“Some rights, such as the right to safe working conditions or the right against sexual harassment, are fundamental to the employment relationship,” says Harvard Business School Professor Nien-hê Hsieh in the course Leadership, Ethics, and Corporate Accountability . “These rights are things that employees should be entitled to no matter what. They’re often written into the law, but even when they aren’t, they’re central to the ethical treatment of others, which involves respecting the inherent dignity and intrinsic worth of each individual.”

Effectively resolving disputes as they arise benefits your employees’ well-being and your company’s financial health. The first step is learning about five conflict resolution strategies at your disposal.

Related: How to Navigate Difficult Conversations with Employees

While there are several approaches to conflict, some can be more effective than others. The Thomas-Kilmann Conflict Model —developed by Dr. Kenneth W. Thomas and Dr. Ralph H. Kilmann—outlines five strategies for conflict resolution:

  • Accommodating
  • Compromising
  • Collaborating

These fall on a graph, with assertiveness on the y-axis and cooperativeness on the x-axis. In the Thomas-Kilmann model, “assertiveness” refers to the extent to which you try to reach your own goal, and “cooperativeness” is the extent to which you try to satisfy the other party’s goal.

Alternatively, you can think of these axis labels as the “importance of my goal” and the “importance of this relationship.” If your assertiveness is high, you aim to achieve your own goal. If your cooperativeness is high, you strive to help the other person reach theirs to maintain the relationship.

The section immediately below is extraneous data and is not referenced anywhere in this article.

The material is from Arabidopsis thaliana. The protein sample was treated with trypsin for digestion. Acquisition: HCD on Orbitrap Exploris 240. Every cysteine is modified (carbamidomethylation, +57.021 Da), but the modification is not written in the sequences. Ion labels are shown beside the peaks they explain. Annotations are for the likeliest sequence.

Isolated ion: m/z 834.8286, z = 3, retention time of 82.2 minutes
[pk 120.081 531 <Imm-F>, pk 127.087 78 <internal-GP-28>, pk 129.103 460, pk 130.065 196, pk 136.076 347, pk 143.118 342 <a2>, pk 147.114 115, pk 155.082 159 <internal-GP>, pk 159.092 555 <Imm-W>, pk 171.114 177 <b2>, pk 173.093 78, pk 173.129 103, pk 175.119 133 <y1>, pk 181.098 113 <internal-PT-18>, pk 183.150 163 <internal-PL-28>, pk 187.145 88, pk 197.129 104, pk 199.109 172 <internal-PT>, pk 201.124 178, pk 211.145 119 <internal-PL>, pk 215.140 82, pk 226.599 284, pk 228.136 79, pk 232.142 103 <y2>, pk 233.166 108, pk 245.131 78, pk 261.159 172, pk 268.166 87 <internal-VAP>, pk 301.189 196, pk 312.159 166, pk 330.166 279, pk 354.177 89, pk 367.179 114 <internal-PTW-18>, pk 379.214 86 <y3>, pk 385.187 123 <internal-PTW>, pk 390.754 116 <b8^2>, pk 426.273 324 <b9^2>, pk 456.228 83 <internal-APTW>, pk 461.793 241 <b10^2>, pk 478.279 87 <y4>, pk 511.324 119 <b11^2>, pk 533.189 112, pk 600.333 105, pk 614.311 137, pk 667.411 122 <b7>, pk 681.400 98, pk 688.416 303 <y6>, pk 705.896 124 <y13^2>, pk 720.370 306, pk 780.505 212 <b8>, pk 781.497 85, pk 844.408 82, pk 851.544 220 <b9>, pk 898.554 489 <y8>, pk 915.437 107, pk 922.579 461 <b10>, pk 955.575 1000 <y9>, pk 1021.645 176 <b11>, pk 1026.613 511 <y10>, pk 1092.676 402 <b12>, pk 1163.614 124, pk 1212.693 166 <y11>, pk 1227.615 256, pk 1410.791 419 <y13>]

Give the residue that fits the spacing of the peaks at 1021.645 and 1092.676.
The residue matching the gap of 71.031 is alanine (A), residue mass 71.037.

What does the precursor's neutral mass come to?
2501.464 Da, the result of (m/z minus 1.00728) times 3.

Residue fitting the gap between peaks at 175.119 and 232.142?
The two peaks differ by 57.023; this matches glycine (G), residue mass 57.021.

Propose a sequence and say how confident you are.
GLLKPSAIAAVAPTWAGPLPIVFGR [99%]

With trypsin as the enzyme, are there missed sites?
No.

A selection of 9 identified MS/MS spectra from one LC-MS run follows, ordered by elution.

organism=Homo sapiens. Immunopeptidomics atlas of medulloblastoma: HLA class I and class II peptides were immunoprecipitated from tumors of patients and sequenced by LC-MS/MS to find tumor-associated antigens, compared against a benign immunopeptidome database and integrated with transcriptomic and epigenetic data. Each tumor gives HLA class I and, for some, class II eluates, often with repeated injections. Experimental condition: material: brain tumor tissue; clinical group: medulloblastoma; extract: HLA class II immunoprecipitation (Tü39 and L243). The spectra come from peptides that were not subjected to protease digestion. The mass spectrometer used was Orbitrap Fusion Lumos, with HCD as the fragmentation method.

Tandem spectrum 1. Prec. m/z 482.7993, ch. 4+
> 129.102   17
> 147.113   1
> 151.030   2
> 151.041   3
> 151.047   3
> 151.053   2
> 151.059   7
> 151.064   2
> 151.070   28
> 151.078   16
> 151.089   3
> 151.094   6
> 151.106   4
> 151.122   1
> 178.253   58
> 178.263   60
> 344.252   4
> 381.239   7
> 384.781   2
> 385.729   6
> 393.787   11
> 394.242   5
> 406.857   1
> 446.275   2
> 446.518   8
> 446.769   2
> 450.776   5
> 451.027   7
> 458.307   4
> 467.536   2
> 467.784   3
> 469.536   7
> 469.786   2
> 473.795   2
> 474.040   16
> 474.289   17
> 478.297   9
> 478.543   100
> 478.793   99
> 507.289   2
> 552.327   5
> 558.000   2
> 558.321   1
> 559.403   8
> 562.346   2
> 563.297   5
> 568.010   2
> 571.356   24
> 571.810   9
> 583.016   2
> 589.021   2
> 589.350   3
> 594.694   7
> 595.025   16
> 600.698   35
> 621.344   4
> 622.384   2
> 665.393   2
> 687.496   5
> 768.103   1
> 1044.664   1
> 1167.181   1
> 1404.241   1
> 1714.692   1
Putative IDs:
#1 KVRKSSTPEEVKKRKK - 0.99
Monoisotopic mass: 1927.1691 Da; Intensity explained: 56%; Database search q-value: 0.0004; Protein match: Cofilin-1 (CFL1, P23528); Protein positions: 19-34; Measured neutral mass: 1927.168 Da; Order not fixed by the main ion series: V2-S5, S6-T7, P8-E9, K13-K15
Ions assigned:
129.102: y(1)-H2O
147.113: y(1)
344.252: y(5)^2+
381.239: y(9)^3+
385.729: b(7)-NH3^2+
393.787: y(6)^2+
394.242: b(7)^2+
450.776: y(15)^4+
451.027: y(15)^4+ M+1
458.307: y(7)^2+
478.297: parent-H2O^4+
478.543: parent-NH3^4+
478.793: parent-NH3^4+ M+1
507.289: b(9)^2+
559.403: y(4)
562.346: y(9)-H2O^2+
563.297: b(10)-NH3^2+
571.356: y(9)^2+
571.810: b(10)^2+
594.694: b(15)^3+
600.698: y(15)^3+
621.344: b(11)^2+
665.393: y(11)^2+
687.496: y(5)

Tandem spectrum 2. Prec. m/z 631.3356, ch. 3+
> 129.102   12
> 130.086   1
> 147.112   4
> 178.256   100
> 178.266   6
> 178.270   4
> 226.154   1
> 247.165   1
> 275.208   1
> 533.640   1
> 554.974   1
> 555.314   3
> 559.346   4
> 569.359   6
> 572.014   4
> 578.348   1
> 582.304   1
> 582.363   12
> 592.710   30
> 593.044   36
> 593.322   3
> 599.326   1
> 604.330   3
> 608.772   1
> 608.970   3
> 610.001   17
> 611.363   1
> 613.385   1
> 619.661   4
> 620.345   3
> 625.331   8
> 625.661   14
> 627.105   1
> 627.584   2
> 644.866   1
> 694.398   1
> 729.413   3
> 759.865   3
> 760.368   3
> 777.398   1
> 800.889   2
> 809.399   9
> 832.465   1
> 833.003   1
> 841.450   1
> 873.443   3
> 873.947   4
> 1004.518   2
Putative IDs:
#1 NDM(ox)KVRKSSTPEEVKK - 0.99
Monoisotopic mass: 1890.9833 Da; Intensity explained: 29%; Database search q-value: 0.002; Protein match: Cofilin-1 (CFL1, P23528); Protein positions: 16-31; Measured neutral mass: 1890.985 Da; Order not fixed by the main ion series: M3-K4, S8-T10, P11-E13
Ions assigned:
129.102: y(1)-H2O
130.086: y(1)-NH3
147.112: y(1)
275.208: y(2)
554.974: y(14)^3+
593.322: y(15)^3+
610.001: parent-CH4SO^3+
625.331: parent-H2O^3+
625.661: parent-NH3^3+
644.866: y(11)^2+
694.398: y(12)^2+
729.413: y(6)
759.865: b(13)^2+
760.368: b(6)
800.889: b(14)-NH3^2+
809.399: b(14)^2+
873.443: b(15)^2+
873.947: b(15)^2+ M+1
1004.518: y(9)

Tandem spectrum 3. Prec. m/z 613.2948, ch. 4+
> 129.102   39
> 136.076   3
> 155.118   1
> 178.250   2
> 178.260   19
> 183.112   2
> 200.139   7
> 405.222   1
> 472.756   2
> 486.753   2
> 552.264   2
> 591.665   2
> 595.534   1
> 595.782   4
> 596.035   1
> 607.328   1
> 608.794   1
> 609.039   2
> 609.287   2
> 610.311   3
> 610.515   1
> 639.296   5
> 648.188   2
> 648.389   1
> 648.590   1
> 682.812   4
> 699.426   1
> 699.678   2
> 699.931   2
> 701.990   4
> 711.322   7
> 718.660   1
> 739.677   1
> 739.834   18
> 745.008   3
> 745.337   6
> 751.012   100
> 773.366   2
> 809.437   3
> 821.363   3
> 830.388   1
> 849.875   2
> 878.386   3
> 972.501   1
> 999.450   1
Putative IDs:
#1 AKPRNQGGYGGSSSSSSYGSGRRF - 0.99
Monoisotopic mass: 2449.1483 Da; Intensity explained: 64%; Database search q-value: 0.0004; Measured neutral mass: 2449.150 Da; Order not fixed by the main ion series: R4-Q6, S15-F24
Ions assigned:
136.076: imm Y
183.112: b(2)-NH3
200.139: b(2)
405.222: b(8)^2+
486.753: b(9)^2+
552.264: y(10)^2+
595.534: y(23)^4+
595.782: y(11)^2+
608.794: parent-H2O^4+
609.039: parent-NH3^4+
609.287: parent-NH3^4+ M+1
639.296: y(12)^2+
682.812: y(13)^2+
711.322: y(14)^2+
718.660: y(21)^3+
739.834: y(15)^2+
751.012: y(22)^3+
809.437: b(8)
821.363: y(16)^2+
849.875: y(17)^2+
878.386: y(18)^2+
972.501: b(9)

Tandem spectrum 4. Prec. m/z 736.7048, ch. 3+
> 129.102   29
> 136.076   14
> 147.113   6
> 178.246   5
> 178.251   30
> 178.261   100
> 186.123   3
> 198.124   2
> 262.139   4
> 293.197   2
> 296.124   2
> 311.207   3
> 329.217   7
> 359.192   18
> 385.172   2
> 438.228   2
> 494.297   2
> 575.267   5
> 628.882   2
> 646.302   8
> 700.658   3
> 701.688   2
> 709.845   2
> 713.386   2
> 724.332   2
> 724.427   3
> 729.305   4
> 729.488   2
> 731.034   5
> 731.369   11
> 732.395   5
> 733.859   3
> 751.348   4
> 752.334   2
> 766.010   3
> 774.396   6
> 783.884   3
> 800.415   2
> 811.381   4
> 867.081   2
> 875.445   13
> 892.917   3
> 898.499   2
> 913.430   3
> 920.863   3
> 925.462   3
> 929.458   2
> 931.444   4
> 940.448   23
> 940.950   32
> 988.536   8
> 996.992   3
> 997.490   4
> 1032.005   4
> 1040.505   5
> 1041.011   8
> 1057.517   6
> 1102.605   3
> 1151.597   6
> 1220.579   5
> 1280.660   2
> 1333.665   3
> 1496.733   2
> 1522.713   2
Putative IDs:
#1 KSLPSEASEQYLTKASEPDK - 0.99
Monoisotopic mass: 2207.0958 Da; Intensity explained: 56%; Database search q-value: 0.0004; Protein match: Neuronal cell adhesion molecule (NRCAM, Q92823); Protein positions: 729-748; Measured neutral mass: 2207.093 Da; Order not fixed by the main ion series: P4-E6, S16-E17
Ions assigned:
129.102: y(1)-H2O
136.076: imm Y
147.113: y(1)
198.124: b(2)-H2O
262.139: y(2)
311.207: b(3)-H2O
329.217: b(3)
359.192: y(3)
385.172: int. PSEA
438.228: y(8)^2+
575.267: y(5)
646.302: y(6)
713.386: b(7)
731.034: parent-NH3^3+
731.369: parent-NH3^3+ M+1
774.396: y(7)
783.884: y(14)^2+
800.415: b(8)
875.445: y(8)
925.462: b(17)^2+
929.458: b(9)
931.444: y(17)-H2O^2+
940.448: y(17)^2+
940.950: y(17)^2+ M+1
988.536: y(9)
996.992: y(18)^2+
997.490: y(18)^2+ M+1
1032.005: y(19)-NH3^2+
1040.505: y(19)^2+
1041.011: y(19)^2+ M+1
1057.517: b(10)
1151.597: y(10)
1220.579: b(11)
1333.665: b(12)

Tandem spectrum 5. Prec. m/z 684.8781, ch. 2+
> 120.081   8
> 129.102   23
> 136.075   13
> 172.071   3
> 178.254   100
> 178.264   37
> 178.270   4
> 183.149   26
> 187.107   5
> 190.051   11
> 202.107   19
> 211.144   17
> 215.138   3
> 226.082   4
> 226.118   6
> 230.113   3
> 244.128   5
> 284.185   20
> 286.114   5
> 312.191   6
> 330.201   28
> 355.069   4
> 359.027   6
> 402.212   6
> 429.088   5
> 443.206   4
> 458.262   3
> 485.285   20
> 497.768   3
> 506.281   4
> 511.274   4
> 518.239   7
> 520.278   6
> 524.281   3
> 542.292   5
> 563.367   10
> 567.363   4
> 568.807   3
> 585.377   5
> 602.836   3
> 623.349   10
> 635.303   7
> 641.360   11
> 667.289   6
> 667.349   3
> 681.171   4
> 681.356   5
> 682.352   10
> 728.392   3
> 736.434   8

Here’s a breakdown of the five strategies and when to use each.

1. Avoiding

Avoiding is a strategy best suited for situations in which the relationship’s importance and goal are both low.

While you’re unlikely to encounter these scenarios at work, they may occur in daily life. For instance, imagine you’re on a public bus and the passenger next to you is loudly playing music. You’ll likely never bump into that person again, and your goal of a pleasant bus ride isn’t extremely pressing. Avoiding conflict by ignoring the music is a valid option.

In workplace conflicts—where your goals are typically important and you care about maintaining a lasting relationship with colleagues—avoidance can be detrimental.

Remember: Some situations require avoiding conflict, but you’re unlikely to encounter them in the workplace.

2. Competing

Competing is another strategy that, while not often suited for workplace conflict, can be useful in some situations.

This conflict style is for scenarios in which you place high importance on your goal and low importance on your relationships with others. It’s high in assertiveness and low in cooperation.

You may choose a competing style in a crisis. For instance, if someone is unconscious and people are arguing about what to do, asserting yourself and taking charge can help the person get medical attention quicker.

You can also use it when standing up for yourself and in instances where you feel unsafe. In those cases, asserting yourself and reaching safety is more critical than your relationships with others.

When using a competing style in situations where your relationships do matter (for instance, with a colleague), you risk impeding trust—along with collaboration, creativity, and productivity.

3. Accommodating

The third conflict resolution strategy is accommodation, in which you acquiesce to the other party’s needs. Use accommodating in instances where the relationship matters more than your goal.

For example, if you pitch an idea for a future project in a meeting, and one of your colleagues says they believe it will have a negative impact, you could resolve the conflict by rescinding your original thought.

This is useful if the other person is angry or hostile or you don’t have a strong opinion on the matter. It immediately deescalates conflict by removing your goal from the equation.